6 servings

Wild and Cheesy Corn Muffins

Minnesota Cultivated Wild Rice Council


1 package (8 1/2 oz.) corn muffin mix

1 egg

3/4 cup cooked wild rice, chopped

1 cup Fancy Brand® Hot Pepper Monterey jack Cheese

1/3 cup milk

Preheat oven to 400 degrees F. Grease muffin pans. In medium bowl, blend ingredients; batter will be slightly lumpy. Let stand 3 minutes before filling muffin cups; fill cups 1/2 full. Bake 15-20 minutes or until golden brown.

12 muffins

Wild Mexican Casserole

Minnesota Cultivated Wild Rice Council


3 cups cooked wild rice

1 cup shredded mild cheddar cheese

1 can (16 oz.) kidney beans, drained

1 lb. ground chuck, cooked and drained

2 cups salsa

1 box (9 oz.) frozen corn, thawed and drained

1 cup shredded mozzarella cheese

1/2 cup shredded mild cheddar cheese

tortilla chips, optional

1 cup sour cream, optional

Preheat oven to 350 degrees F. In a 3-quart casserole, layer ingredients. Bake, uncovered, 45 minutes. Serve with tortilla chips and sour cream if desired.

Note: May be assembled the night before and refrigerated up to 24 hours prior to baking.

6 servings

Wild Dip

Minnesota Cultivated Wild Rice Council


1/2 bag (24 oz.) Green Giant® Frozen Broccoli & Three Cheese Sauce (apx. 3 cups including 12 sauce chips)

1 jar (6.5 oz.) marinated artichoke hearts, drained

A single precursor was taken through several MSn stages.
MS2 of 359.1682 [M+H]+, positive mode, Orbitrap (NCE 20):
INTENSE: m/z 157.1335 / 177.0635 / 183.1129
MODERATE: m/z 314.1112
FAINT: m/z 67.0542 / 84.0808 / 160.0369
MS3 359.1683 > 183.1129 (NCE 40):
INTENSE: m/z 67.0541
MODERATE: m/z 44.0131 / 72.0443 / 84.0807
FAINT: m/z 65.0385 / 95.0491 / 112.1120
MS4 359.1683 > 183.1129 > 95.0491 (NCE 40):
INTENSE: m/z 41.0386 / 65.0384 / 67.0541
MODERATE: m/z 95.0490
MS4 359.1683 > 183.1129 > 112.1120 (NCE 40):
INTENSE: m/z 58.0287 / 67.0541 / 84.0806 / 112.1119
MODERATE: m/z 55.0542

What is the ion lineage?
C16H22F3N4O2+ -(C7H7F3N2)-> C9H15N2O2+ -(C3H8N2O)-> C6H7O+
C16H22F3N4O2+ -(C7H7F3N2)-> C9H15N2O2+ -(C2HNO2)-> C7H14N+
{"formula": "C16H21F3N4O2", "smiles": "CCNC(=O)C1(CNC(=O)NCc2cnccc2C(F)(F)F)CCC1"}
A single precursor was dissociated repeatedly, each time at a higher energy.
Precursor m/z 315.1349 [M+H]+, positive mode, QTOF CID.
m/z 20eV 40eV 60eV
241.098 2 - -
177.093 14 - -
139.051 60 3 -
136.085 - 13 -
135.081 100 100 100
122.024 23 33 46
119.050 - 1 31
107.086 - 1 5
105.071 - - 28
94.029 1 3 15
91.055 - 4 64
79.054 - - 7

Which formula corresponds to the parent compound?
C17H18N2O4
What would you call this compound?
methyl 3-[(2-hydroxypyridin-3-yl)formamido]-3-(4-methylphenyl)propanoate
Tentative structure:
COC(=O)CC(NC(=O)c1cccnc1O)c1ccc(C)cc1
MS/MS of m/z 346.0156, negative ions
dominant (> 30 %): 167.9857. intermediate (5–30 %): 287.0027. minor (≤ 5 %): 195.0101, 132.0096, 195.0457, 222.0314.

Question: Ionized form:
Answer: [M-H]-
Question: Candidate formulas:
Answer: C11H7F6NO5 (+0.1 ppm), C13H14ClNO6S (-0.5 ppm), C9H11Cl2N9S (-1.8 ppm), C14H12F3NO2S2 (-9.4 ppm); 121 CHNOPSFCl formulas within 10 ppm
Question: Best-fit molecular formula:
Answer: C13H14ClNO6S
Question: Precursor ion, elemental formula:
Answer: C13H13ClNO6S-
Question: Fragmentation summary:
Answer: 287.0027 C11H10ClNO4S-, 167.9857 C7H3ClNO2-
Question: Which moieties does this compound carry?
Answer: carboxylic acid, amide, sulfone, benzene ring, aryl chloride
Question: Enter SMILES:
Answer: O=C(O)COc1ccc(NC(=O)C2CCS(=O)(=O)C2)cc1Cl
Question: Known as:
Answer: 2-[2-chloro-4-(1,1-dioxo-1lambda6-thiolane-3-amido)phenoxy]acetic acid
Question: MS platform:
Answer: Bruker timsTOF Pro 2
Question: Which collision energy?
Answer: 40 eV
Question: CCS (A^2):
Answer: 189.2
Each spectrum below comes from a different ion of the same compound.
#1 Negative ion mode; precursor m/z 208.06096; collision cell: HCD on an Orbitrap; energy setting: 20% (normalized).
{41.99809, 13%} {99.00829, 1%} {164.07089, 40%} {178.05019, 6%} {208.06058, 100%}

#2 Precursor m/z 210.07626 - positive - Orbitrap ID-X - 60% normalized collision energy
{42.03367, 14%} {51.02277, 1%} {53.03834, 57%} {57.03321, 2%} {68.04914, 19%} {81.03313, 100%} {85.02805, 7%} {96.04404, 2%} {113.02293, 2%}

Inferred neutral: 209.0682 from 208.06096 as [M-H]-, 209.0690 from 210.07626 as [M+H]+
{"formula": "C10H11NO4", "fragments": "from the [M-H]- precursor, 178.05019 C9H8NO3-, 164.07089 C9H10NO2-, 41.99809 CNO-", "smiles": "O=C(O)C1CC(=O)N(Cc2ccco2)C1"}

1 1/2 cups mayonnaise

1/2 cup sliced green onion

1 tsp. garlic salt

1/2 cup grated parmesan cheese

1 cup cooked wild rice

Preheat oven to 350 degrees F. In large bowl, microwave broccoli and sauce chips until thawed; place in food processor or blender. Add artichokes; process 10-15 seconds until finely chopped. Place in 1 1/2 quart casserole; stir in remaining ingredients. Bake 30 minutes until bubbly. Serve with pita or bagel chips.

Makes 4 cups.

Chicken Wild Rice Salad

Minnesota Cultivated Wild Rice Council


2 1/2 cups uncooked wild rice

4 cups dry white wine

2 cups water

2 tbsp. each, minced: fresh tarragon and fresh chervil

2/3 cup sour cream

10 skinned, boned chicken breast halves

1 lb. trimmed asparagus, cut into 4 cm (2 in.) pieces

1 lb. mange tout (snow peas), strings removed, halved

1/2 lb. fresh, washed greens (e.g. arugula or frisee)

30 walnuts halves, toasted


6 tbsp. white wine vinegar

4 tsp. each: Dijon mustard and minced shallots

3/4 cup olive oil

salt to taste

Preheat oven to 350 degrees F. Simmer wild rice in wine and water 40 minutes or until tender. Boil off any renaming liquid. Combine herbs and sour cream; spread on chicken and place in greased baking pan. Bake approximately 20 minutes. If desired, pass under grill the last 5 minutes; set aside. Blanch asparagus and mange tout in boiling water 2 minutes, drain well; toss carefully with wild rice and greens. Cut chicken diagonally; arrange next to salad.

Sarah Gorvin
Sarah Gorvin has been with the Republican Eagle for two years and covers education, business and crime and courts. She graduated from the University of Minnesota-Twin Cities in 2010 with a  journalism degree.